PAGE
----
Home page "Wars of the Lord" Jews in the Civil War Jews in the Wild West History of Palestine The Occident Virtual Library


The Wars of the Lord

By Rabbi Bernard Illowy (1814-1875).

Letter to Isaac Leeser
with Reference to the Rabbinical Conference at Cleveland.

(The Occident vol. XIII).

To the Editor of the Occident:

Painful as it is to obtain hatred instead of love, contempt in lieu of friendship, painful as it is to have uselessly spent the best of friendship on one who was unworthy of the same: the more terrible is the discovery when all this happens in a quarter where we had the least cause to expect it. You may perhaps care little for my friendship: still I must say that I doubt whether you have in this widely extended land a second friend who has loved you and esteemed you with the same warmth and sincerity. Whenever I spoke of you, I mentioned your name with such a respect as though it were a prophet of whom I spoke. But far different was you conduct towards me, and was not to be expectd from a man of honor.

I did not come to the conference at Cleveland, because I was afraid to be a' or overwhelmed by the majority. But I was bound, as I had signed the call, to justify my absence at the meeting. Whereupon you attempted to show what a deceiver Dr. Illowy is, by referring to a letter received from him, in which he advised you not to attend the conference; and thus what a friend communicated to a supposed friend in confidence, was published to his adversaries, to brand him as unstrustworthy. In the whole western country people say, that when Dr. Illowy's letter addressed to the Cleveland conference, full of terms of praise, was read, Mr. Leeser asserted that he had another from the same which contained words of quite another import. It is painful to be betrayed by one whom we love and esteem, even if it were just. But when falsehood is superadded, it is doubly so. Was then my letter to the conference in contradiction to the one addressed to you? Or did I pretend to entertain other sentiments in my letter to the conference than those I had so often expressed openly? Assuredly not. I send you herewith an exact copy of my letter to the conference, and I ask of you, if you have yet a spark of feeling of justice, to publish the cause of my absence, in my justification, as also the letter itself; that the world may judge whether I am a deceiver or not; whether this letter stands in contradiction to the one addressed to you, because I counseled you not to attend. And only by this means can you repair the injury done to my honor. In the expectation that you will not hesitate to insert the above in your next number, I append a correct copy of my letter.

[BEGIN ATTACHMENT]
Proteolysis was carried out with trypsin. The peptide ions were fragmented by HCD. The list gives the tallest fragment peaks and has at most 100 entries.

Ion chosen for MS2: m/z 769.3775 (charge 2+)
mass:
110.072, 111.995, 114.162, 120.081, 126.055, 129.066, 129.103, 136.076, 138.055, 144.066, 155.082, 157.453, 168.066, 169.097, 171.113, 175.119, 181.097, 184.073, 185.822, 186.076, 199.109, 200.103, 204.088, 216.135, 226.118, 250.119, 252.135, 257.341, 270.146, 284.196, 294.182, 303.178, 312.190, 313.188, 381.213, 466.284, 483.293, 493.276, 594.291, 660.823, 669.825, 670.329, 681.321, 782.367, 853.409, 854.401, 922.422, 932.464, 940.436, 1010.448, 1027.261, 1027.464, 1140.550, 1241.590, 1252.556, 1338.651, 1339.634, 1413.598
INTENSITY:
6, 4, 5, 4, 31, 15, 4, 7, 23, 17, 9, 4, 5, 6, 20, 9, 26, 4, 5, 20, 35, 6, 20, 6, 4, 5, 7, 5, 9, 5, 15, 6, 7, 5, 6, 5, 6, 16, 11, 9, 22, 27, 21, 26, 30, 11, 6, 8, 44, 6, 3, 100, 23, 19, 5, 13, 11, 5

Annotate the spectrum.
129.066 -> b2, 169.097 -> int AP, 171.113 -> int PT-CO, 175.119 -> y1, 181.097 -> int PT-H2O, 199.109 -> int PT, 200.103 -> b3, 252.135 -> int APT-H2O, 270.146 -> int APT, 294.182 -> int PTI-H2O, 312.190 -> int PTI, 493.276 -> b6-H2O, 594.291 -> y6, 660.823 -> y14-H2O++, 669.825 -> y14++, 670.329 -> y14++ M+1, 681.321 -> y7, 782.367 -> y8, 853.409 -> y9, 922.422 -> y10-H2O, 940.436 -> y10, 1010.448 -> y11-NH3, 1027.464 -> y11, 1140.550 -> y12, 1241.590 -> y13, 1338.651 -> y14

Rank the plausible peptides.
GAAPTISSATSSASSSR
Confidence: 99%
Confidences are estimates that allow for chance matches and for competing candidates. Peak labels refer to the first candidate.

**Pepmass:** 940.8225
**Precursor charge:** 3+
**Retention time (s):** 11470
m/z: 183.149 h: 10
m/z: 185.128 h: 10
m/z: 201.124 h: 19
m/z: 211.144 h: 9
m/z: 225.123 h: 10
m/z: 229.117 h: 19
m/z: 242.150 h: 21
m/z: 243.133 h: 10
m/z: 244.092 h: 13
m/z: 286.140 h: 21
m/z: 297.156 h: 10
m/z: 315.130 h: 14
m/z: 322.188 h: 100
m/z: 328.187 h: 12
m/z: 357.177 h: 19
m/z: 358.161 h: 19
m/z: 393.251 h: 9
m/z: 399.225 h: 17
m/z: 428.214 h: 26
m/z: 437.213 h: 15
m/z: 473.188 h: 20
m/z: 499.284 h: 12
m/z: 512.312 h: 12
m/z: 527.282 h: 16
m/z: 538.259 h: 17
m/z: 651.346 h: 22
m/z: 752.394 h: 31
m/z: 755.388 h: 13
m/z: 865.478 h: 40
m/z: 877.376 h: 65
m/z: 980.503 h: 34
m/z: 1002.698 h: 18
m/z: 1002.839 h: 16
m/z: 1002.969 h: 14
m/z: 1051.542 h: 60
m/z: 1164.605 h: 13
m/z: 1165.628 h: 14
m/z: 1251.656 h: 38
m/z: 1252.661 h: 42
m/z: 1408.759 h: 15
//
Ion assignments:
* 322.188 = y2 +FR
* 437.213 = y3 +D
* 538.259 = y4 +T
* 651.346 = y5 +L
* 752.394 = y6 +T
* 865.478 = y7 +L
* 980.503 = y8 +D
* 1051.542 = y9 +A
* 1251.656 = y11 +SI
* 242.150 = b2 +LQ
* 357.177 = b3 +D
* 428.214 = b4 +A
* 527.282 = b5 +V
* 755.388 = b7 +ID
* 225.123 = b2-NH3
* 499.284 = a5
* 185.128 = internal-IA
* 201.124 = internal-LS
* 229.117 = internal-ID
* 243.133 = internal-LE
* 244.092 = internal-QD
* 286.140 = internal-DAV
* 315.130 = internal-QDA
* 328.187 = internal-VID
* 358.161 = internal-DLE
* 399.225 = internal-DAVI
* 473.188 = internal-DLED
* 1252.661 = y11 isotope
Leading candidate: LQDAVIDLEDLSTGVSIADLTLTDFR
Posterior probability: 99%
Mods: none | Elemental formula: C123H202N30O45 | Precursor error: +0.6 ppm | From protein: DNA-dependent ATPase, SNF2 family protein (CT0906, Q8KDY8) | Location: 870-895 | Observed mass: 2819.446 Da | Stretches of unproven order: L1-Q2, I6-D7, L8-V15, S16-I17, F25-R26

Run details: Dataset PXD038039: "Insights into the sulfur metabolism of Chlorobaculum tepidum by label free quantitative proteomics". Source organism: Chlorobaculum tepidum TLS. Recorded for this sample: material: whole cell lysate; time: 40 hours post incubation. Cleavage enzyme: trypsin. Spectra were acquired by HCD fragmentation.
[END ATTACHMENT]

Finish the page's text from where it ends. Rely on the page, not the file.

St. Louis, Dec. 2d, '55.

"Rev. Dr. Wise;

Respected Friend - You will perceive from these lines that I shall take no part in the conference at Cleveland, not to withhold my mite from the good cause, but because a sudden change of circumstances prevents me from hastening hither, as I so earnestly desire. I beg you, therefore, to convey my heartfelt brotherly greeting to all my colleagues, as also the delegates there present; and, as it is once so decreed by my G-d that I must remain at home, I have to invoke Him that He may cause those who agree with me in opinion to come forth victoriously out of the contest; and to those who hold the opposite views I would say, as my earnest petition 'Touch not my anointed ones, and to you no evil to my prophets.’

I request of you to communicate this excuse to the honored assembly, and remain, with respect and brotherly love.

Dr. B. Illowy.

St. Louis, Oct. 15th, 1855.